Thursday, February 27, 2014


I can happily report that the baby is doing well.  She eats much, which is a helpful sign (and more for me than for her mother, which may or may not be), and she gives evidence of digesting things well, which is good, if less pleasant to handle.  Her lungs, for which we had been concerned because of her early arrival, appear to be in fine form, and her color is much better--she had been fairly jaundiced, and now she is not.  At root, then, her mother and I are happy that things are going as well with the baby as they are; may they continue to do so!

Writing the short report above puts me in mind of pronouns.  (I teach English and deal with 1,500 years of the language at a crack as part of my research.  Such things are often on my mind, and appropriately.)  Those who have been reading will note that references to our daughter before the online announcement of her name are carefully gender-neutral; I have considered the issue of over-sharing about my child, and as part of my worry, I had made a point of restricting certain pieces of knowledge, including the child's physical gender.  (I never went so far as Kathy Witterick and David Stocker, however.)

The task was made more difficult by one of the limitations of modern English: the lack of an animate third-person singular pronoun.  The same phenomenon that drives the use of "they" and "their" and which I and many of my colleagues feel obliged to penalize in academic writing does make for a challenge in referring to persons whose gender is either unimportant (which, really, is true in all circumstances other than finding a sexual partner) or indeterminable.  I have not participated extensively in the arguments about what to deploy instead of the commonly-understood-as-sexist-anymore "neutral" masculine* or the awkward-and-still-potentially-sexist he/she, she/he, or s/he constructions.**  (This leaves aside the issue of how many genders there are, which is not nearly so clear as might be assumed.)  I am aware of several ideas, and each has merit--but each has flaw, as well.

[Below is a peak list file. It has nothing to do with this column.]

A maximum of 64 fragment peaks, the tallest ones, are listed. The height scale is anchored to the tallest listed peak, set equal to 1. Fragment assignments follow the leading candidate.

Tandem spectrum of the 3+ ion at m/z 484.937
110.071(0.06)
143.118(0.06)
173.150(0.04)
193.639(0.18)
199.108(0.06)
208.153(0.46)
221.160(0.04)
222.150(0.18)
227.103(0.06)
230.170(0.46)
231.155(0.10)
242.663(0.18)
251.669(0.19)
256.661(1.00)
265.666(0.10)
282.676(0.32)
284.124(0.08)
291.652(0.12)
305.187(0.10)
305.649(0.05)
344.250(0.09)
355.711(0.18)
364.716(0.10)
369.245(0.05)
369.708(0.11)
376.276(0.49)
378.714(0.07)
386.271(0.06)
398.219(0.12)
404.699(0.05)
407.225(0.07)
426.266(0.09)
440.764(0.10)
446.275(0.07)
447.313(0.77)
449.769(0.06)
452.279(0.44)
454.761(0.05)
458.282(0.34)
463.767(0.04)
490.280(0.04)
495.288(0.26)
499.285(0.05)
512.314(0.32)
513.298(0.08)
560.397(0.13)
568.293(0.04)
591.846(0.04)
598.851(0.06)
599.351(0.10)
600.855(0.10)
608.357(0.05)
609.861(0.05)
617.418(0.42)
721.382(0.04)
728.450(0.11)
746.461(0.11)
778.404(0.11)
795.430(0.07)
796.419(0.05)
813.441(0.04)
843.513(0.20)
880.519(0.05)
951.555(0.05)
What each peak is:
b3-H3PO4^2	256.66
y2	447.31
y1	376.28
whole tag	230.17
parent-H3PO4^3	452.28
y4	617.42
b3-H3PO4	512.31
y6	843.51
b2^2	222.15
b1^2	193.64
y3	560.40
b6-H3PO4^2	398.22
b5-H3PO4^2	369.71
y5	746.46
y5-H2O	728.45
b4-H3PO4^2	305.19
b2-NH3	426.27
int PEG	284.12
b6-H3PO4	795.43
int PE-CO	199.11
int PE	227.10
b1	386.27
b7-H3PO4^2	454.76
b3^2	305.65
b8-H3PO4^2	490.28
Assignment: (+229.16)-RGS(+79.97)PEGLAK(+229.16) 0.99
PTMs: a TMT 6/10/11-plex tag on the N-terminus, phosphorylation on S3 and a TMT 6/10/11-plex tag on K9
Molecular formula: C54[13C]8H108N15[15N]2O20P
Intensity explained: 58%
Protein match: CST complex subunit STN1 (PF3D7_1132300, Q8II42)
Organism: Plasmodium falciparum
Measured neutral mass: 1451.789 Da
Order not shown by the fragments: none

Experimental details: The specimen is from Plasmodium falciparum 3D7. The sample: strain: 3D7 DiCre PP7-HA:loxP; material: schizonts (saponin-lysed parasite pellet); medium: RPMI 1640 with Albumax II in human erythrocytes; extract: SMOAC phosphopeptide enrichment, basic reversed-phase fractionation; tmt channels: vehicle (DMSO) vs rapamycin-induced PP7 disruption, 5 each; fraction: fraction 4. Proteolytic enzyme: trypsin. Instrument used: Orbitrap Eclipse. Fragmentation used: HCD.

Not least of these is the mismatch between what might be called a more nuanced ethics and social expectations.  Certainly, the demands of surrounding people should not be used as the sole (or perhaps even primary--ad populum, remember) determiner of "right" thinking or behavior, but identity is, to a significant extent, socially constructed; we know who we are (insofar as we know who we are) in no small part because other people tell us, tacitly and explicitly.  My family and I must live in the world until we are called out of it, and that means that we will have to adjust our actions to the needs of others in certain ways--including what words we use.  There is relatively little argument about the restriction of other words in certain contexts--we contest not much the censure (not censorship) of obscenity or of epithet.  There is similarly relatively little complaint about the imposition of certain terms in certain other contexts--that fields use their jargons is expected, and deviation from them produces problems.  That we then conform to prevailing standards of pronoun usage for ourselves and our daughter, then, should occasion no comment.  But neither should we be bound to it as it seems we currently are and likely will continue to be.

*This is dumb, of course, since the biological default is feminine, as I tell my students.  Else, gentlemen, why have you nipples and an X chromosome?

**Potentially sexist because they still privilege one gender; one still comes first.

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